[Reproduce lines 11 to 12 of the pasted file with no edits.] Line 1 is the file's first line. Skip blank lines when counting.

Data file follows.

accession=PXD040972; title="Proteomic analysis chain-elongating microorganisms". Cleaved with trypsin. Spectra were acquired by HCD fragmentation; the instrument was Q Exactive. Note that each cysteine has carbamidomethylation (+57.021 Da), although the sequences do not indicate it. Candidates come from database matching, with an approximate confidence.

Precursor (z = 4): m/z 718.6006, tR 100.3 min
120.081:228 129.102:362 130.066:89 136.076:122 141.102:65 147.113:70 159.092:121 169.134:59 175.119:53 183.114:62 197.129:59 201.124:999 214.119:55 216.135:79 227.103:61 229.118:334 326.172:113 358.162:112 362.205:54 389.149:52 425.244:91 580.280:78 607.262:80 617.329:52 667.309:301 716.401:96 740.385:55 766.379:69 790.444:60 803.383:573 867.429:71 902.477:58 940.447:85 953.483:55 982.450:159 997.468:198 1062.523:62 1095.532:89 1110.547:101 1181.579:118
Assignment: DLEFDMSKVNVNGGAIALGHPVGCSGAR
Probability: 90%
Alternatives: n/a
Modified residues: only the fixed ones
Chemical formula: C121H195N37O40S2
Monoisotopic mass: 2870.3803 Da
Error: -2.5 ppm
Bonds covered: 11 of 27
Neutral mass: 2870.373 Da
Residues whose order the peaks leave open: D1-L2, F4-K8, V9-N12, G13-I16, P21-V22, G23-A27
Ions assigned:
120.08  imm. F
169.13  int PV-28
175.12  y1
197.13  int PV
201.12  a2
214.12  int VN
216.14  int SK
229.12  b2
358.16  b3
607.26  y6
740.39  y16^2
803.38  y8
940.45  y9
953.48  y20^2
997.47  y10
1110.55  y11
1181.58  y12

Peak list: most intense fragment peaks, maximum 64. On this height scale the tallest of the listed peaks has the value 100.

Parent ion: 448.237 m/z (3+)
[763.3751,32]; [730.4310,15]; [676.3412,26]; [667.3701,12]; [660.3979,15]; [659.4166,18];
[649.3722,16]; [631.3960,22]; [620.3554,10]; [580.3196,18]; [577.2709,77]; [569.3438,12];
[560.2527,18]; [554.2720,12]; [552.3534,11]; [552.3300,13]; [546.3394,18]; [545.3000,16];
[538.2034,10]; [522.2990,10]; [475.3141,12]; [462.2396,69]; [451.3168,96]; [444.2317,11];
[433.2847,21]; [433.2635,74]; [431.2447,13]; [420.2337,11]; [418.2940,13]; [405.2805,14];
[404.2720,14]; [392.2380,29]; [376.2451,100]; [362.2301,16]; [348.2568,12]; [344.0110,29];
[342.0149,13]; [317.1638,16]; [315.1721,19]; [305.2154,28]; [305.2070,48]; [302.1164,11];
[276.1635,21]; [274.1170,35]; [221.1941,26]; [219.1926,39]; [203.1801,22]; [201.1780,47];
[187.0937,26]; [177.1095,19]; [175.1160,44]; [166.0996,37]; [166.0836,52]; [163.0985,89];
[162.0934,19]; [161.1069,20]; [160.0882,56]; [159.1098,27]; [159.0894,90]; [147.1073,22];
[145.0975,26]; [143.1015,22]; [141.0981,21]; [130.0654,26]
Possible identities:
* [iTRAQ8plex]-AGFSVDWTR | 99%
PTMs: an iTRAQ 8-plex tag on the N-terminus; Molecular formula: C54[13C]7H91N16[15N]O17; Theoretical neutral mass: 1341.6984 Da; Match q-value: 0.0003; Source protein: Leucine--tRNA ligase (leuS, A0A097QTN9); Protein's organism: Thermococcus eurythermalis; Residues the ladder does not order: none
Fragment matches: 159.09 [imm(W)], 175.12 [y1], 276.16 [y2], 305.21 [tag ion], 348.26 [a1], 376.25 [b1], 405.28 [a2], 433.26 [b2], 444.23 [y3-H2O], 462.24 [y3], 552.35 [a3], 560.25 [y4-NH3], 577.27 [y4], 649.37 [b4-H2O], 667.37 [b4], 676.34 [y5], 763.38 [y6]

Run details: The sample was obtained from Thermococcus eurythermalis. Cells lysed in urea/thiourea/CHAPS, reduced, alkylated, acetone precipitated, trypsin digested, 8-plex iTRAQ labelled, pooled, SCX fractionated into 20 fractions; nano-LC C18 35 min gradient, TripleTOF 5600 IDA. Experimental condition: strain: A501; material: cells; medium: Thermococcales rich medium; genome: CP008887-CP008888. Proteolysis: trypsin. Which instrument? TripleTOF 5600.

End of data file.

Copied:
Bonds covered: 11 of 27
Neutral mass: 2870.373 Da